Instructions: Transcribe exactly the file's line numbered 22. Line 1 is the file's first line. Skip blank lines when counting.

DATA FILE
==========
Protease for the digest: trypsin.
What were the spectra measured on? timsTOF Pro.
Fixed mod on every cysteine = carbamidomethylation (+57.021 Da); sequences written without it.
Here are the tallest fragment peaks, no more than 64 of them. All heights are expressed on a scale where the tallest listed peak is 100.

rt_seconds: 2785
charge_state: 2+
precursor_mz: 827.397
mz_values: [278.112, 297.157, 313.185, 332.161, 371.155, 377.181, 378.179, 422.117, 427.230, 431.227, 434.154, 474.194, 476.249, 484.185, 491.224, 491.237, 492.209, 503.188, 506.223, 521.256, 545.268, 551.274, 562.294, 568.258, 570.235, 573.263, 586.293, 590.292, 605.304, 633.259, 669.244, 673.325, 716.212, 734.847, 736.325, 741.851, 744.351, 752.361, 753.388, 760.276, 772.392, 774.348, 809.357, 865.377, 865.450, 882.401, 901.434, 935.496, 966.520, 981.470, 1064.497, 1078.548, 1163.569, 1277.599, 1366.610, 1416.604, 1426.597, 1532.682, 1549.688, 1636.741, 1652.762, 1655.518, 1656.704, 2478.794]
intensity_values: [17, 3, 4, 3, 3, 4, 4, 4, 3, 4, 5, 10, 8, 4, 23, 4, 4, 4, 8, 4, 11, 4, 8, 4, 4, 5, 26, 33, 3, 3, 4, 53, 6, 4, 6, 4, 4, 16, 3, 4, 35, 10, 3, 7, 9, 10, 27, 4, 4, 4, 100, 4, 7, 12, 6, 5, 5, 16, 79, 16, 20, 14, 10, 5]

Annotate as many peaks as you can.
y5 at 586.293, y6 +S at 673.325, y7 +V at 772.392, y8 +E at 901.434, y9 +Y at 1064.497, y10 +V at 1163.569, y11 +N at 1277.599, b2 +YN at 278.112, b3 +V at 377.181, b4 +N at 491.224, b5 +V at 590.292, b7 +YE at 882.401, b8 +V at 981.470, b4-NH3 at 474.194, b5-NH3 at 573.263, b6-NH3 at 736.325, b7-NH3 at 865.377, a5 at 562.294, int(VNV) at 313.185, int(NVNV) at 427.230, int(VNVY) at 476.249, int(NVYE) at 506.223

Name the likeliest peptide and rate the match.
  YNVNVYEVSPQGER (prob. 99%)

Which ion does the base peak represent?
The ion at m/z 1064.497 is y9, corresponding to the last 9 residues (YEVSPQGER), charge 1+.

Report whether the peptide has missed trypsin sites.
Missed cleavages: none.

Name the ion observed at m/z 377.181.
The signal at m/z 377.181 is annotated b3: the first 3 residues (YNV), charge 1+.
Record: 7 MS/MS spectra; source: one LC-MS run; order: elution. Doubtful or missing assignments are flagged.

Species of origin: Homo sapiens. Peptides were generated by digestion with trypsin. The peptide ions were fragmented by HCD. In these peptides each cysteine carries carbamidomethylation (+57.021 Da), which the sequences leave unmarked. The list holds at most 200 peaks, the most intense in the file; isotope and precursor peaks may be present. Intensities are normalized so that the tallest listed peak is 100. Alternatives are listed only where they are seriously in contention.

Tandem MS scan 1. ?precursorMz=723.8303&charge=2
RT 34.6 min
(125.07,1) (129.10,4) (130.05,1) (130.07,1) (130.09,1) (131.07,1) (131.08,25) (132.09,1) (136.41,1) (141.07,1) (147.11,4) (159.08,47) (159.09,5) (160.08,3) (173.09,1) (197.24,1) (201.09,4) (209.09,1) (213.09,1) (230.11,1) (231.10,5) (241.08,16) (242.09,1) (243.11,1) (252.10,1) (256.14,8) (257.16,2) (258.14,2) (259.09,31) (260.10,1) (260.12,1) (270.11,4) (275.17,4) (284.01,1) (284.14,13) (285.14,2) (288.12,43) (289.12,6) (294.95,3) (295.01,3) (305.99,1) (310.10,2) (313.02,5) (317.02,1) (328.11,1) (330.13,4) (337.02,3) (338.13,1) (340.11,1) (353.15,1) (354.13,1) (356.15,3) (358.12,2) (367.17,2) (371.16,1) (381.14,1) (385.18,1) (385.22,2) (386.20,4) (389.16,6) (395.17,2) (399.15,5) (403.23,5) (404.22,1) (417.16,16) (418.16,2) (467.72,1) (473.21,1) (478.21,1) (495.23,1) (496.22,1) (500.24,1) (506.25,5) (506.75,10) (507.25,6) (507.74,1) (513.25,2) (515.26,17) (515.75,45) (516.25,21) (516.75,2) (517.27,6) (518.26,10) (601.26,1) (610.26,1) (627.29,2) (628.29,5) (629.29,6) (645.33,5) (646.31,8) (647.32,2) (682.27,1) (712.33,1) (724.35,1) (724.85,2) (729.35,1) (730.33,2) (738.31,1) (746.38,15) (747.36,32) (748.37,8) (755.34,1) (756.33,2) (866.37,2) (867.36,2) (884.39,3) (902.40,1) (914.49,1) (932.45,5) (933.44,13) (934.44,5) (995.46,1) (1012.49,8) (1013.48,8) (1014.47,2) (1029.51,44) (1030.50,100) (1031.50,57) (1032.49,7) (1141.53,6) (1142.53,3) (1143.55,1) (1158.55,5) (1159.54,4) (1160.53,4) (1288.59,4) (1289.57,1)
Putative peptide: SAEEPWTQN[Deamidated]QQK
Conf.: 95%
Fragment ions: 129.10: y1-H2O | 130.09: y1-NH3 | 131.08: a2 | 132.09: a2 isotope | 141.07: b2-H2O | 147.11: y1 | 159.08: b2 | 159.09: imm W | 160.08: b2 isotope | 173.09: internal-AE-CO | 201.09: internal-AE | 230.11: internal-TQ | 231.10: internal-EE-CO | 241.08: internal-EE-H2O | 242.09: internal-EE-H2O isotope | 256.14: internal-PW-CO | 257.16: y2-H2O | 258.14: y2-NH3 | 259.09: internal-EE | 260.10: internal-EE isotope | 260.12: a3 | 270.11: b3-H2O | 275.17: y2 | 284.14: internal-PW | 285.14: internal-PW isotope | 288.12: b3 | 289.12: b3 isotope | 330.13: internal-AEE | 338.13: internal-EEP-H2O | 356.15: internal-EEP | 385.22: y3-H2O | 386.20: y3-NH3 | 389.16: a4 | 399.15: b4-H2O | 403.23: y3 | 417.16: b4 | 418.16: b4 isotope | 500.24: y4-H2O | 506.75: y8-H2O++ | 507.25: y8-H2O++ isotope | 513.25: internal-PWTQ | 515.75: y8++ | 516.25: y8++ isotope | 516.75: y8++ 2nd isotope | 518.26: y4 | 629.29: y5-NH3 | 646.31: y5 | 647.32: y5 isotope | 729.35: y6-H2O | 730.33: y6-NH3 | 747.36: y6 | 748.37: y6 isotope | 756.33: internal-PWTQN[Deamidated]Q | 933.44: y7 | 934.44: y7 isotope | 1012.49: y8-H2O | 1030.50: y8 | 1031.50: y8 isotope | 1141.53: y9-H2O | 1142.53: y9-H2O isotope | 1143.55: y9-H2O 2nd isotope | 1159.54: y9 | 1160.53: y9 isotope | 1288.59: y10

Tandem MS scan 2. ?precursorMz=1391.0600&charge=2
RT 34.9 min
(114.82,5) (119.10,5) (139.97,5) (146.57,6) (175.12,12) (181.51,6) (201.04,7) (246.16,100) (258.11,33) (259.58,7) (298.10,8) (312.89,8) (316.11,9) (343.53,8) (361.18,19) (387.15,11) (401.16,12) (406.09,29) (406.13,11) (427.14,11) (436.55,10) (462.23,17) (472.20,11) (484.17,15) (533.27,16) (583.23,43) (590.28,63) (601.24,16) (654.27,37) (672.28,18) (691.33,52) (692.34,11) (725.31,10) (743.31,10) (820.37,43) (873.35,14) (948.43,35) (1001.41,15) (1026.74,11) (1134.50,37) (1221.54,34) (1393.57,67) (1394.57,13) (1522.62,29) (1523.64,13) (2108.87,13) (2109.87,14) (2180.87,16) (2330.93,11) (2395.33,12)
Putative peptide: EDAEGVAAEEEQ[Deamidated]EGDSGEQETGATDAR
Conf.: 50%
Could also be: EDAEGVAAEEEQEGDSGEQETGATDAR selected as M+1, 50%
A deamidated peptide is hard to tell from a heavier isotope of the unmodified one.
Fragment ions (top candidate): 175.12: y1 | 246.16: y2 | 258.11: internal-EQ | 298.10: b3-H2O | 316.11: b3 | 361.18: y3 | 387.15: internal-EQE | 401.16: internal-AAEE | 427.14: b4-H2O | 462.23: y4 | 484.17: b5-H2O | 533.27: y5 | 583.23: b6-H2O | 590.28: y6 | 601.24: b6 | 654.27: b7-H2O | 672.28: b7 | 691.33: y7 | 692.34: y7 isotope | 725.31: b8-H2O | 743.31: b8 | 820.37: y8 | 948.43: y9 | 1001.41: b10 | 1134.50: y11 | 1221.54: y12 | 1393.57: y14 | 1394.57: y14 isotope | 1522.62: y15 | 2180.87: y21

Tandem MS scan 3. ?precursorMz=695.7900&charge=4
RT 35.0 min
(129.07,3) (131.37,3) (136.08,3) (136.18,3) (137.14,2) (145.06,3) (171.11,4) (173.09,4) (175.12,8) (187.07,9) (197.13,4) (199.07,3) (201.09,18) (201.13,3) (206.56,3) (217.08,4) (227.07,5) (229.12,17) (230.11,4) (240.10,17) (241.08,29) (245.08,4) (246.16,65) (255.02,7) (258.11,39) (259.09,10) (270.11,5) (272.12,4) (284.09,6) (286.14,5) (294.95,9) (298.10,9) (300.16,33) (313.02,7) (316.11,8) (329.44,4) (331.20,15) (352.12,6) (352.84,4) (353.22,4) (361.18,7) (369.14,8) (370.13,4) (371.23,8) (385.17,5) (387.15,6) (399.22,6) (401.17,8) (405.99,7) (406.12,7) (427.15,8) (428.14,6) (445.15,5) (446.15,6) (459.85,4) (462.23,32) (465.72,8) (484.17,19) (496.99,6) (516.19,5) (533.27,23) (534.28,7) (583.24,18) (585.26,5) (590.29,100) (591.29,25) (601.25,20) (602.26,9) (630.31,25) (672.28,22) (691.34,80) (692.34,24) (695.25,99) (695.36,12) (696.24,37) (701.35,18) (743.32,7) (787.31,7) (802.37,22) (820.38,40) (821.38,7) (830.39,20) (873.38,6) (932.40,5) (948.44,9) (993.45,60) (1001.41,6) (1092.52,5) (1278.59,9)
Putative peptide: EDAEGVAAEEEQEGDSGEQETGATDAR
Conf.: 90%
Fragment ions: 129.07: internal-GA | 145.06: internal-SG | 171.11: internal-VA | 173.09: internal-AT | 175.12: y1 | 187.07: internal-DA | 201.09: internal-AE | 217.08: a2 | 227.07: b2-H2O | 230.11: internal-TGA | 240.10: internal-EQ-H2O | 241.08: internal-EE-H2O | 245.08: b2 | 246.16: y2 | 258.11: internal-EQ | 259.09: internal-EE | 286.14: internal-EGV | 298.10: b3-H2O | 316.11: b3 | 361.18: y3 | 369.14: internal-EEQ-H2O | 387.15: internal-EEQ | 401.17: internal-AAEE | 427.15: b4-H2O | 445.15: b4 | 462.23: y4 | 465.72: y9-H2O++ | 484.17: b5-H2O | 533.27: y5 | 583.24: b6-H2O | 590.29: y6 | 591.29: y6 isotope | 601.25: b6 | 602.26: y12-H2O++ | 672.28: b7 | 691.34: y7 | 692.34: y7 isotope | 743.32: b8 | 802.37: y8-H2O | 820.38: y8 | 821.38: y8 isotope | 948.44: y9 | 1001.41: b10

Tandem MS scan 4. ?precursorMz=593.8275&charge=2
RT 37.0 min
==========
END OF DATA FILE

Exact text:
Tandem MS scan 1. ?precursorMz=723.8303&charge=2